Yemen peace talks brokered by UN held in Kuwait
UN-brokered peace talks to end 13 months of armed conflict in Yemen opened in Kuwait City on Thursday after a rebel delegation arrived following a three-day delay, state television reported.
The talks grouped representatives of Yemen's government, a rebel Shiite Huthi delegation and their allies from ex-president Ali Abdullah Saleh's party, along with UN special envoy Ismail Ould Cheikh Ahmed.
Kuwaiti Foreign Minister Sheikh Sabah al-Khaled Al-Sabah opened the meeting by hailing the talks as "a historic opportunity" to end the bloodshed.
"War will only lead to more devastation, losses and displacement of people," he said.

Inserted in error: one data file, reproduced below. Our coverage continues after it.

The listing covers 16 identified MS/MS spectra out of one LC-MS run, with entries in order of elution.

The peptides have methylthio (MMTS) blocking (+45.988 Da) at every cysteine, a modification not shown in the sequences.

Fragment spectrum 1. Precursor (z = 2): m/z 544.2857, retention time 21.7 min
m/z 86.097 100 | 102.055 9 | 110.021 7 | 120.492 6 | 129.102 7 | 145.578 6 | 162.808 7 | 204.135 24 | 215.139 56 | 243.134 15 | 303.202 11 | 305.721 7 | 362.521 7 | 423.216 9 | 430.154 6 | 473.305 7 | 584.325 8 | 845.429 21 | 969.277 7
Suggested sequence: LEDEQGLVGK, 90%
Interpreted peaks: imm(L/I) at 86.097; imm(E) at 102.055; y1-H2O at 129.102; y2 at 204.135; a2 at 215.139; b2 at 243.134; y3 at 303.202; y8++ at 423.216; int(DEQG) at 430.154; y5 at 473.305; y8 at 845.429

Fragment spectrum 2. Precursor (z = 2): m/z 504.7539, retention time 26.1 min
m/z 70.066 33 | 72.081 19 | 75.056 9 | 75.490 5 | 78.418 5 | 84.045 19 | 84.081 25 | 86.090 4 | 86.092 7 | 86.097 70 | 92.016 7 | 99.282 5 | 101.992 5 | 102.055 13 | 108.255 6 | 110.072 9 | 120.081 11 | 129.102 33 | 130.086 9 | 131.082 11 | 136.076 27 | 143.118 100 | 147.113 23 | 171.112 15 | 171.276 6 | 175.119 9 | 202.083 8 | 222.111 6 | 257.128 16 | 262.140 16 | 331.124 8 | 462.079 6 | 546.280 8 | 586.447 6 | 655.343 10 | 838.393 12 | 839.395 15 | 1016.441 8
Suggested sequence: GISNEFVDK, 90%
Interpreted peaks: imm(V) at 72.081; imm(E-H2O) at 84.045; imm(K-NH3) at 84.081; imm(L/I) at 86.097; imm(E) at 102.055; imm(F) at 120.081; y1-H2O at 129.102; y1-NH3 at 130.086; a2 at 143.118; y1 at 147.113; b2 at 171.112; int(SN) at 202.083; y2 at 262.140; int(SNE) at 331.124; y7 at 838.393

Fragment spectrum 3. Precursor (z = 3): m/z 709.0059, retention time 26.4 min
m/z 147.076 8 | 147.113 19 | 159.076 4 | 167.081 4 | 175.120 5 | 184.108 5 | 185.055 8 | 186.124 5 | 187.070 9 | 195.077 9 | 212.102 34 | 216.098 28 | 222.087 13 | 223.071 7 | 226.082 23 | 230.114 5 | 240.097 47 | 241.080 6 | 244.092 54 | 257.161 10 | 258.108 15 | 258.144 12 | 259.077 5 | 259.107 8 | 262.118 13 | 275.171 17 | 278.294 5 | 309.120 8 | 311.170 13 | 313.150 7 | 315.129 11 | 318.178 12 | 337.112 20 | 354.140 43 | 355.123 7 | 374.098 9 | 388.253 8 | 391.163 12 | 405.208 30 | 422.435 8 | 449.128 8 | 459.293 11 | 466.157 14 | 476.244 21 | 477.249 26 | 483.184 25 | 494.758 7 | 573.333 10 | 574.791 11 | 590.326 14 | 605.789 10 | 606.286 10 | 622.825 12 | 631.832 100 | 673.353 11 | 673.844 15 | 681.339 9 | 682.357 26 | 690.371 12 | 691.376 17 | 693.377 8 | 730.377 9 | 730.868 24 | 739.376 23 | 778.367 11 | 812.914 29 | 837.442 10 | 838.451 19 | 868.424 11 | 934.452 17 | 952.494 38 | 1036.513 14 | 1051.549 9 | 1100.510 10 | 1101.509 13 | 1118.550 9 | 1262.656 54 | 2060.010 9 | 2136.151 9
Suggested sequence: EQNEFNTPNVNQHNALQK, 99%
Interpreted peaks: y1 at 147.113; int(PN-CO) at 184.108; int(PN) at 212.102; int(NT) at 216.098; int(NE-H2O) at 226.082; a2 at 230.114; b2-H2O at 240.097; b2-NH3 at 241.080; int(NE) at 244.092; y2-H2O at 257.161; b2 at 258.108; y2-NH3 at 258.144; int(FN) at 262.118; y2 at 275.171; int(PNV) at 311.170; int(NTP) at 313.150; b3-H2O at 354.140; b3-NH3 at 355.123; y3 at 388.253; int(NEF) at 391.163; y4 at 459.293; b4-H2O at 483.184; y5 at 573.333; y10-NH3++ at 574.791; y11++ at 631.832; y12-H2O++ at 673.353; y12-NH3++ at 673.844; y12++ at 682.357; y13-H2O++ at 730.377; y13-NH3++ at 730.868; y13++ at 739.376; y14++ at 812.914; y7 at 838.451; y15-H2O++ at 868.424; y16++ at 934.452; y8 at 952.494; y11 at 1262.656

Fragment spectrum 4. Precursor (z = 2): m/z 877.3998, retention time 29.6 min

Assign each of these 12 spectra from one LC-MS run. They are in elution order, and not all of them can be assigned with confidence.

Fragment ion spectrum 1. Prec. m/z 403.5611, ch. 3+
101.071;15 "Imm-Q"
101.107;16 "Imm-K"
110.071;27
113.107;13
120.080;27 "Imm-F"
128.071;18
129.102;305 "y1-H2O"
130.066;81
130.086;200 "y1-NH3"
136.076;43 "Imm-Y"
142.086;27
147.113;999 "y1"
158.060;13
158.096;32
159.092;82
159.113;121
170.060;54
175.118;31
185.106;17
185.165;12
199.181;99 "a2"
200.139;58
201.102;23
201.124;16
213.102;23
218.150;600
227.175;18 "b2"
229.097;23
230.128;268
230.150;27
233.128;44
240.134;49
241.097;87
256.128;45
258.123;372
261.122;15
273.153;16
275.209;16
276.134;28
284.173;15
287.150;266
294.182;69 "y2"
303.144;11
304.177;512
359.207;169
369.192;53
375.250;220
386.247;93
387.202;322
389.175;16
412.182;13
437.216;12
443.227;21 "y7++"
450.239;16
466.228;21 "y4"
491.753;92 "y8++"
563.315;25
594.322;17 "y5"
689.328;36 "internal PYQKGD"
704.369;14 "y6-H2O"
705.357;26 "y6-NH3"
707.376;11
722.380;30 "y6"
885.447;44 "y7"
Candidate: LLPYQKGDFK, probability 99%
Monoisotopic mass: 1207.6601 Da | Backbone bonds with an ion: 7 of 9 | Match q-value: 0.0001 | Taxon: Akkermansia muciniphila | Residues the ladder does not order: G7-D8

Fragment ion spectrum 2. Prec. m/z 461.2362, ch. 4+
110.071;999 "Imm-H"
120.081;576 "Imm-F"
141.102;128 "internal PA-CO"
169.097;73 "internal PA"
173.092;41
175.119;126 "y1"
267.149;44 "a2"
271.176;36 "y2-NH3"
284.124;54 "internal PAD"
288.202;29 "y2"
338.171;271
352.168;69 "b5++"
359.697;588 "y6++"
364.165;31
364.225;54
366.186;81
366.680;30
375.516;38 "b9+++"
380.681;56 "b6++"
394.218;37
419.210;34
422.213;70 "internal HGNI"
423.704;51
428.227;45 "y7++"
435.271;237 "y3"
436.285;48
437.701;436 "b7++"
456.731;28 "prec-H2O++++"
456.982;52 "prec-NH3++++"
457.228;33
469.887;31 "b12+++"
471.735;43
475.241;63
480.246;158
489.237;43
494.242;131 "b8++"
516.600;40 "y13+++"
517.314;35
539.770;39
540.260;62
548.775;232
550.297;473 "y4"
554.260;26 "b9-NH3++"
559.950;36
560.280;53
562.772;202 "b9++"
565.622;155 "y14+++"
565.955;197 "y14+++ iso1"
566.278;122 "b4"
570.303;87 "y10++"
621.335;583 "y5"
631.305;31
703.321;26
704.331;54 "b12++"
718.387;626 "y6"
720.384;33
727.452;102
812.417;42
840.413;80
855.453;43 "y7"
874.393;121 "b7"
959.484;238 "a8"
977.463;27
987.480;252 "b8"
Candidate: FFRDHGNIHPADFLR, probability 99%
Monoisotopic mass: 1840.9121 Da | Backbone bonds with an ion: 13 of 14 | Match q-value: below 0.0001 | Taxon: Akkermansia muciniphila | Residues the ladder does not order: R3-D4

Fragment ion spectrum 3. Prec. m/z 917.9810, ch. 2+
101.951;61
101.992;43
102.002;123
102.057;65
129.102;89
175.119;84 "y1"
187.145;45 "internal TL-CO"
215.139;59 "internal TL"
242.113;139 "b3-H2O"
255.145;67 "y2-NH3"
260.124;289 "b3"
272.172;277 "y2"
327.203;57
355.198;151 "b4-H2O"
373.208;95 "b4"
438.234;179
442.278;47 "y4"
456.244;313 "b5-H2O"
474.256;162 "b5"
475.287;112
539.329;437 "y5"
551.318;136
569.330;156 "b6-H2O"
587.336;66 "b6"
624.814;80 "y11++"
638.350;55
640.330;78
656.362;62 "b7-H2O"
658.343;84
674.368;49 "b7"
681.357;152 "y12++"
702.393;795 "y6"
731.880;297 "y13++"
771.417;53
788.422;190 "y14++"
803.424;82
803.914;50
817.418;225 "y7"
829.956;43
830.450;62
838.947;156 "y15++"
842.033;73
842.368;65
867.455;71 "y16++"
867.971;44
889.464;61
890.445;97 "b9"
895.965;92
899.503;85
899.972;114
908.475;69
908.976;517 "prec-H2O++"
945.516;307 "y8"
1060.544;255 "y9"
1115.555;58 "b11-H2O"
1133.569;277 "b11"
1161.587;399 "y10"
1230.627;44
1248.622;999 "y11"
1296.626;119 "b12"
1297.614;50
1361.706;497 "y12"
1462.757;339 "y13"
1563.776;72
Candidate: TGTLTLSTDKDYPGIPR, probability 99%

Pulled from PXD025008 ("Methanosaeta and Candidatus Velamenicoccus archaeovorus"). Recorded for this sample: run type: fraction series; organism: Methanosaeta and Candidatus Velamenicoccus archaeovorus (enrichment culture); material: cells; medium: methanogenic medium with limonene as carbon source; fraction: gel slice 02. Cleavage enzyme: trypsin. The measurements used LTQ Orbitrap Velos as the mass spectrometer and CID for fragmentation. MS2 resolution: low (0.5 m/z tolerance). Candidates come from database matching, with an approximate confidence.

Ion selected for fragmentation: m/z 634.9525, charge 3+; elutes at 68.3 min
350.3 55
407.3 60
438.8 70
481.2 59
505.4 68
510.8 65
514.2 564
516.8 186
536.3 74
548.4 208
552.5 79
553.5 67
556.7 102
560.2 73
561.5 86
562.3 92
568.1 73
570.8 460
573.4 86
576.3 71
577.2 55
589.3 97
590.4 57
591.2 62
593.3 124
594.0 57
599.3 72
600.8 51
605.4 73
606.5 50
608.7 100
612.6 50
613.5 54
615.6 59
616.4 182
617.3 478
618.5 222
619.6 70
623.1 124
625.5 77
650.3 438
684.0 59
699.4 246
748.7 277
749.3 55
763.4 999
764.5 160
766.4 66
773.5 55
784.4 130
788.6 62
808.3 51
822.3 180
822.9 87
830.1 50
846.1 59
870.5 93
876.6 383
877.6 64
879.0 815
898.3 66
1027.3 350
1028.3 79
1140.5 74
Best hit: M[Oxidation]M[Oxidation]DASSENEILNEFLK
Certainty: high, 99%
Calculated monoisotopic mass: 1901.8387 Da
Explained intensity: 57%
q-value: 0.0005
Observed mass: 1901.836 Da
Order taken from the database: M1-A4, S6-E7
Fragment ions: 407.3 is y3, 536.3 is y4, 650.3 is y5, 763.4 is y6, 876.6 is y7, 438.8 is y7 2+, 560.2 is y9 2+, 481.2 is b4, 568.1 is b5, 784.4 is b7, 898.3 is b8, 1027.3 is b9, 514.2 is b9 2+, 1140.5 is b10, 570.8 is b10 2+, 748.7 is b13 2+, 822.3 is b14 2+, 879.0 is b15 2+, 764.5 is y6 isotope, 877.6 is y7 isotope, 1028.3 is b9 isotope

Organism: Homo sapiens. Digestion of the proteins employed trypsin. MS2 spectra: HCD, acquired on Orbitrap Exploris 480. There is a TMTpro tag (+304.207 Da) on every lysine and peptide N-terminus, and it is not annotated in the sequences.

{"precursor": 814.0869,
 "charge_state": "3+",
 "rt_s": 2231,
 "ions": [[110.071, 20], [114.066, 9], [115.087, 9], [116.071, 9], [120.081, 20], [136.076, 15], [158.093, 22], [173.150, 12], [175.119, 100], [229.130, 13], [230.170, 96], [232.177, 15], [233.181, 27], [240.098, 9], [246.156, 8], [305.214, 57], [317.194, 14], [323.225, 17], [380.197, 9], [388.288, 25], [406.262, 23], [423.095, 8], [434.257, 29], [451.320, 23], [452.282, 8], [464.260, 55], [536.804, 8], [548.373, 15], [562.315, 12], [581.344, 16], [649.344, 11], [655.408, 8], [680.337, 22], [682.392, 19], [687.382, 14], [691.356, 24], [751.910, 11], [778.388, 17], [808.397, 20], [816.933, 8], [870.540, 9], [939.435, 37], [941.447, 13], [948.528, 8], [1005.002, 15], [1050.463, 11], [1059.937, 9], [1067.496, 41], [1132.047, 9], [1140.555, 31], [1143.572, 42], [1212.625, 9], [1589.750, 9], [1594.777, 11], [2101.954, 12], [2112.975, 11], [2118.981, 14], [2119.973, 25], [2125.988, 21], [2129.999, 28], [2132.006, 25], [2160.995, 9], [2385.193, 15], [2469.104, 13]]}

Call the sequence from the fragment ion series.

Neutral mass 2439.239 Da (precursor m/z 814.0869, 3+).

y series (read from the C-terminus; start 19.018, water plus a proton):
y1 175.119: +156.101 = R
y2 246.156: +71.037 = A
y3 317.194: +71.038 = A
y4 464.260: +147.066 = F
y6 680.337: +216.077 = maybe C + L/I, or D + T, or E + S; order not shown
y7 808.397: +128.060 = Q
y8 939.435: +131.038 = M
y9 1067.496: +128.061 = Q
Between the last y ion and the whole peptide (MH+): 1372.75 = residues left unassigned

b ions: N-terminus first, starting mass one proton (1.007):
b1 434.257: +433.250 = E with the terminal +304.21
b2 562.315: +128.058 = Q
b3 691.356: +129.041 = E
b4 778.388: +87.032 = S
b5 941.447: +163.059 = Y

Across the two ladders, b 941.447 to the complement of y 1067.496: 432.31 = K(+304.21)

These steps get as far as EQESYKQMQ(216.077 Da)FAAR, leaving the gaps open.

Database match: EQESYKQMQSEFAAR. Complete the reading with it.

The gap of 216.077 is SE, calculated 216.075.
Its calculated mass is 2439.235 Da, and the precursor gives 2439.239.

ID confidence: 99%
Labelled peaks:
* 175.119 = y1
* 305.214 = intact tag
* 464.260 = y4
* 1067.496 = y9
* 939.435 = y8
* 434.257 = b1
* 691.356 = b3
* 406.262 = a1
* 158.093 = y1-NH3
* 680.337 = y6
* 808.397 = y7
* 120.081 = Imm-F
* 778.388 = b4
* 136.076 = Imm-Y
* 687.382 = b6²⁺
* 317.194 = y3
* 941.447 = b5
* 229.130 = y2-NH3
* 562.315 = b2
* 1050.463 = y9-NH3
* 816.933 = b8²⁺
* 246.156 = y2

Ould Cheikh Ahmed appealed to the warring parties to work to reach a comprehensive and durable accord to end hostilities.
"Today, you have one of two options; a secure nation that guarantees an honourable life or the ruins of a nation," he said.
More than 6,400 people have been killed and almost 2.8 million displaced since a Saudi-led coalition began operations in March 2015 against the Iran-backed rebels who have seized swathes of territory, including the capital Sanaa.
Talks were initially scheduled to start on Monday but were delayed after the rebels failed to show up in protest at what they described as Saudi violations of a ceasefire, in effect since April 11.
The United Nations has been pushing the talks that it hopes will end a conflict that has been exploited by jihadists and sent tensions between Shiite Iran and its Gulf Arab neighbours soaring.